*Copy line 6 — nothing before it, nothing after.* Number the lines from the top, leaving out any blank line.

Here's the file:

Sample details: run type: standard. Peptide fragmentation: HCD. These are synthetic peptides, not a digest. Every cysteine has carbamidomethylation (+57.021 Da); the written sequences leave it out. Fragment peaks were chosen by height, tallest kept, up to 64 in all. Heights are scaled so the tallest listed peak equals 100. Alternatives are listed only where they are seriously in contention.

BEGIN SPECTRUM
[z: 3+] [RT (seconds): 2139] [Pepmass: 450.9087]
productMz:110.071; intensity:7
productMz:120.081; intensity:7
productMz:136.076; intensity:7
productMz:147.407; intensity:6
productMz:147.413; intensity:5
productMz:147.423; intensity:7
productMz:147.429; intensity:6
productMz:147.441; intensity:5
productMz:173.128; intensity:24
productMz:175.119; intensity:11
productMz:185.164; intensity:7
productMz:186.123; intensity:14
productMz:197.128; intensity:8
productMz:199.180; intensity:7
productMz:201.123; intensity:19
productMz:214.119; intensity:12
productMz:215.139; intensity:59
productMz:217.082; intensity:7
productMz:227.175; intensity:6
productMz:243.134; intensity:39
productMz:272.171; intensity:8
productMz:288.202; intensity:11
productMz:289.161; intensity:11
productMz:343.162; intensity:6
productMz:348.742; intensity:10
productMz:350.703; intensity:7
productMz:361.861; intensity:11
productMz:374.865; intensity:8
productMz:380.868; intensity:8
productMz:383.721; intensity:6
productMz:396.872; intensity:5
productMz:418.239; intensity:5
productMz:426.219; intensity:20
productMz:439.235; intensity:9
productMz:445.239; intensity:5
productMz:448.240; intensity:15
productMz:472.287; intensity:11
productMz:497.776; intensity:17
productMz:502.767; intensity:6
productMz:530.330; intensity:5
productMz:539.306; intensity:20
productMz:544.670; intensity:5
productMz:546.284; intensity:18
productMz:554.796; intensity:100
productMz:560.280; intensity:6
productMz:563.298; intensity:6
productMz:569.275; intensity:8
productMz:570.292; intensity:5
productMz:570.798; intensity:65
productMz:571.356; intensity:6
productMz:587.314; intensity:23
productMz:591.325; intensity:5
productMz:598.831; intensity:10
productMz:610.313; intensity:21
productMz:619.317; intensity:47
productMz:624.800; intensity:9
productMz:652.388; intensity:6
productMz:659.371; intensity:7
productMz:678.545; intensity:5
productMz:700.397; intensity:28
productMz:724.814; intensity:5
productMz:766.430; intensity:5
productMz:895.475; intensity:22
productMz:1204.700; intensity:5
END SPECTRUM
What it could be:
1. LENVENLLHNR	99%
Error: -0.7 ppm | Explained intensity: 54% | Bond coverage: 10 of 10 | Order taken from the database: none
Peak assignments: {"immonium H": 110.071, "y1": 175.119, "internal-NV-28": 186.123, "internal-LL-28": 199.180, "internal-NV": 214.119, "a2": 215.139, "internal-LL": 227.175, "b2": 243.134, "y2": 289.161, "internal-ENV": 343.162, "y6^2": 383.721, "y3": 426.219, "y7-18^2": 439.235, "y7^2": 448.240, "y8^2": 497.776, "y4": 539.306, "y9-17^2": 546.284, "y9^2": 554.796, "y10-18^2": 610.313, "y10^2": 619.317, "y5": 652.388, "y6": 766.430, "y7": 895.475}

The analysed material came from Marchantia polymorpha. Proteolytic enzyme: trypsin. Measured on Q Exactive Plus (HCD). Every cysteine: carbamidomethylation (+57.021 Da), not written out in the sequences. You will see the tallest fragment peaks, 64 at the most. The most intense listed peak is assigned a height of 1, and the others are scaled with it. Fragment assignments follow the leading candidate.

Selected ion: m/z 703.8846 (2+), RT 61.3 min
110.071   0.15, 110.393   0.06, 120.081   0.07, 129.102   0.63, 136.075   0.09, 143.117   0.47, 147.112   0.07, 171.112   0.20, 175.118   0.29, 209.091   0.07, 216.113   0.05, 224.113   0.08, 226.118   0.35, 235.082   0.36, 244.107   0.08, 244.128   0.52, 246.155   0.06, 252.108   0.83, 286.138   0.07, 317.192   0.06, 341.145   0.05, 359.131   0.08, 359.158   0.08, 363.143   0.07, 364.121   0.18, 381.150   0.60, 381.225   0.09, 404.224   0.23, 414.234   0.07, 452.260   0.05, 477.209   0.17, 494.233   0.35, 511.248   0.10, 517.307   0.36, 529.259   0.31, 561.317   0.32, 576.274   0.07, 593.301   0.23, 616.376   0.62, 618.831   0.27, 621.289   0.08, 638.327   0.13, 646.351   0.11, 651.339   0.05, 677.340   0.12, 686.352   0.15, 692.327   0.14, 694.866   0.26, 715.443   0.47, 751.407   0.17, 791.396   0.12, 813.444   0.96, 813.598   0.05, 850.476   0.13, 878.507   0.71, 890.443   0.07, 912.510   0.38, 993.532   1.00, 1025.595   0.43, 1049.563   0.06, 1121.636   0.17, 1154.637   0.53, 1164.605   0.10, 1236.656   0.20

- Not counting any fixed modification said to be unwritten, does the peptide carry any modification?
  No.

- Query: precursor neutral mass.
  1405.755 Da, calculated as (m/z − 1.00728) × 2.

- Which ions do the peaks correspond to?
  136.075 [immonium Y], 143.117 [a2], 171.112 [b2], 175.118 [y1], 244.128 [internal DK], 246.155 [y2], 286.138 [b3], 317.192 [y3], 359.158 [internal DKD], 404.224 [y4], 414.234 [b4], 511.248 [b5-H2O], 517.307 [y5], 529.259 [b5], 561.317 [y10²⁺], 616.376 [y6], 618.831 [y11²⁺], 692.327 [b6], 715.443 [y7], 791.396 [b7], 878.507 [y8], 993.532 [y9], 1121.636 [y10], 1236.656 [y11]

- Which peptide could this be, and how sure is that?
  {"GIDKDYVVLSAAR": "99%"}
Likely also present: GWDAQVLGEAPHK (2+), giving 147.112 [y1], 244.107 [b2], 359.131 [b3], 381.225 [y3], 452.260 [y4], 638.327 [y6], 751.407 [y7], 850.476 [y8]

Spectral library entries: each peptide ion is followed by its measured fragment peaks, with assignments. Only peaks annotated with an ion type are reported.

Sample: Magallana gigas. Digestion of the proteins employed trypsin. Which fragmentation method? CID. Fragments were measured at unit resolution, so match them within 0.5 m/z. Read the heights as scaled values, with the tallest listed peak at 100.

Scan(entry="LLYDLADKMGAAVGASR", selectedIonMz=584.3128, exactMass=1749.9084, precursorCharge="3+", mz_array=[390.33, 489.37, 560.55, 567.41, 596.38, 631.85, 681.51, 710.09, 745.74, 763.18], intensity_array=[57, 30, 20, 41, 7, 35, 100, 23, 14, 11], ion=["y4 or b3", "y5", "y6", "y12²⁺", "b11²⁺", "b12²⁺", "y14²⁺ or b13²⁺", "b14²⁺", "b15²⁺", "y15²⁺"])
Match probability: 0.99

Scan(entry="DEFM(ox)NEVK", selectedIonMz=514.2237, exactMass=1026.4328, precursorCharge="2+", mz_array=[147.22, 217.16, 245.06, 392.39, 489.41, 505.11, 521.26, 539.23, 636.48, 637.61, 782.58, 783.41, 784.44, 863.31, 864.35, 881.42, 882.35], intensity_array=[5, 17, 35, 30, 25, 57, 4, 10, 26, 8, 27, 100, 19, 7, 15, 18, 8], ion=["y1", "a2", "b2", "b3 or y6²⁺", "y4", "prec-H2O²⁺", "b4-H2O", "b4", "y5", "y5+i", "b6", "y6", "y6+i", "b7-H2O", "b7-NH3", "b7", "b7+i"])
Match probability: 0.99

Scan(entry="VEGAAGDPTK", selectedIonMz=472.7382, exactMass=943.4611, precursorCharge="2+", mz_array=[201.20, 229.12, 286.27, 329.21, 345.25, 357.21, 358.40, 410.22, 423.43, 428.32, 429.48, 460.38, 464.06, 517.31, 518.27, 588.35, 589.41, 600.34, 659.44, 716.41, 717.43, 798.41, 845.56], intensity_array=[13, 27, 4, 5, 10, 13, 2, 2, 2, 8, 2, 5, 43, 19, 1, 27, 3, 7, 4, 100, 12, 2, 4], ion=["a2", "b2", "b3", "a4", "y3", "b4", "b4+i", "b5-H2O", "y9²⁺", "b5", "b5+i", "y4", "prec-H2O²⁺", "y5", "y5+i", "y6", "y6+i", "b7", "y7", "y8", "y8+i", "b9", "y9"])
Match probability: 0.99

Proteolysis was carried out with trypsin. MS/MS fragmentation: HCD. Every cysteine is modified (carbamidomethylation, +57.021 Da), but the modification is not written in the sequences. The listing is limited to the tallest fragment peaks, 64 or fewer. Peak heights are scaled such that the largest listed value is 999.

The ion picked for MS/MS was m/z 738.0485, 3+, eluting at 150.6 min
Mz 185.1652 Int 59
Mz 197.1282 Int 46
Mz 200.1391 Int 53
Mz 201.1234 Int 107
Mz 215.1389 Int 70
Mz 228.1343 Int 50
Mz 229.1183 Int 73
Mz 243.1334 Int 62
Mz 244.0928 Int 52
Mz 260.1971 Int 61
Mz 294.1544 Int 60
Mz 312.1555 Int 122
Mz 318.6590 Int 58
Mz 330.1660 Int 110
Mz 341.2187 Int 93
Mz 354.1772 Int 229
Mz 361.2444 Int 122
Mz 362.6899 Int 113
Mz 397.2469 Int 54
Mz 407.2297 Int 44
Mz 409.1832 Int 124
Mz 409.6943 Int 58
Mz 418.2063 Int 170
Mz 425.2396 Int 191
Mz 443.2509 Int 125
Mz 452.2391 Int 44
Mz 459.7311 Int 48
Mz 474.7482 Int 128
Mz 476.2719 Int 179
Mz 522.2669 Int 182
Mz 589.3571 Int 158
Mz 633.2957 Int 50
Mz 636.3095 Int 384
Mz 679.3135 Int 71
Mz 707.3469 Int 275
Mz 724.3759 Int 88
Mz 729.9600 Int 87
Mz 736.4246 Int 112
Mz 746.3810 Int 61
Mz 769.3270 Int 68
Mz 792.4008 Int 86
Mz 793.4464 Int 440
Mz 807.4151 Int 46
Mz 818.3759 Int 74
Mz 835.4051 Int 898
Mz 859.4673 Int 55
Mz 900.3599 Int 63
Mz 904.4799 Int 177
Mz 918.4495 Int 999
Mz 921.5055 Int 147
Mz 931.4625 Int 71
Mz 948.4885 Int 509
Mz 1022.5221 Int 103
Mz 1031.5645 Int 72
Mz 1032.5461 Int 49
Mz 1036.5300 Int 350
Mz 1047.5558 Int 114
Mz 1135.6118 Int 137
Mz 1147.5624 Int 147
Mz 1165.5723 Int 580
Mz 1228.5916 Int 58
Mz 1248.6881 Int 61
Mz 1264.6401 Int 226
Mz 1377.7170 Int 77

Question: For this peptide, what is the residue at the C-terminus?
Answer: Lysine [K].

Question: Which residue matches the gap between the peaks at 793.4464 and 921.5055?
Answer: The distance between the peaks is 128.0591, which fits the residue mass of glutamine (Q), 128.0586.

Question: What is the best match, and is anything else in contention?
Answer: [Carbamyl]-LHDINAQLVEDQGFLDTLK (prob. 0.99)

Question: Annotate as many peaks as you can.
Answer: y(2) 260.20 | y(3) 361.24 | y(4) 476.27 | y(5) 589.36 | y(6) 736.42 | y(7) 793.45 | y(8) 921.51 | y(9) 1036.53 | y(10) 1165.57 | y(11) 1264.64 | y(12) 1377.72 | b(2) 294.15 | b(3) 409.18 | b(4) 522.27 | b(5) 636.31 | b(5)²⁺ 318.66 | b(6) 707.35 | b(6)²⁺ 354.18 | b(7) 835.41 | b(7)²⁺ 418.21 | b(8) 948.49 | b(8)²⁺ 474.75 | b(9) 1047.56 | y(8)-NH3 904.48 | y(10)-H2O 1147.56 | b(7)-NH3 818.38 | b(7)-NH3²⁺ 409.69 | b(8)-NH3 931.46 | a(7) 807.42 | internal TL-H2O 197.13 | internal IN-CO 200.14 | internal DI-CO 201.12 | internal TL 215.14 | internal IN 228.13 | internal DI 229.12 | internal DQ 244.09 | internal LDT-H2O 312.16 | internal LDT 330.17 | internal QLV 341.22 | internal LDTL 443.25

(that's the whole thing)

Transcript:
productMz:136.076; intensity:7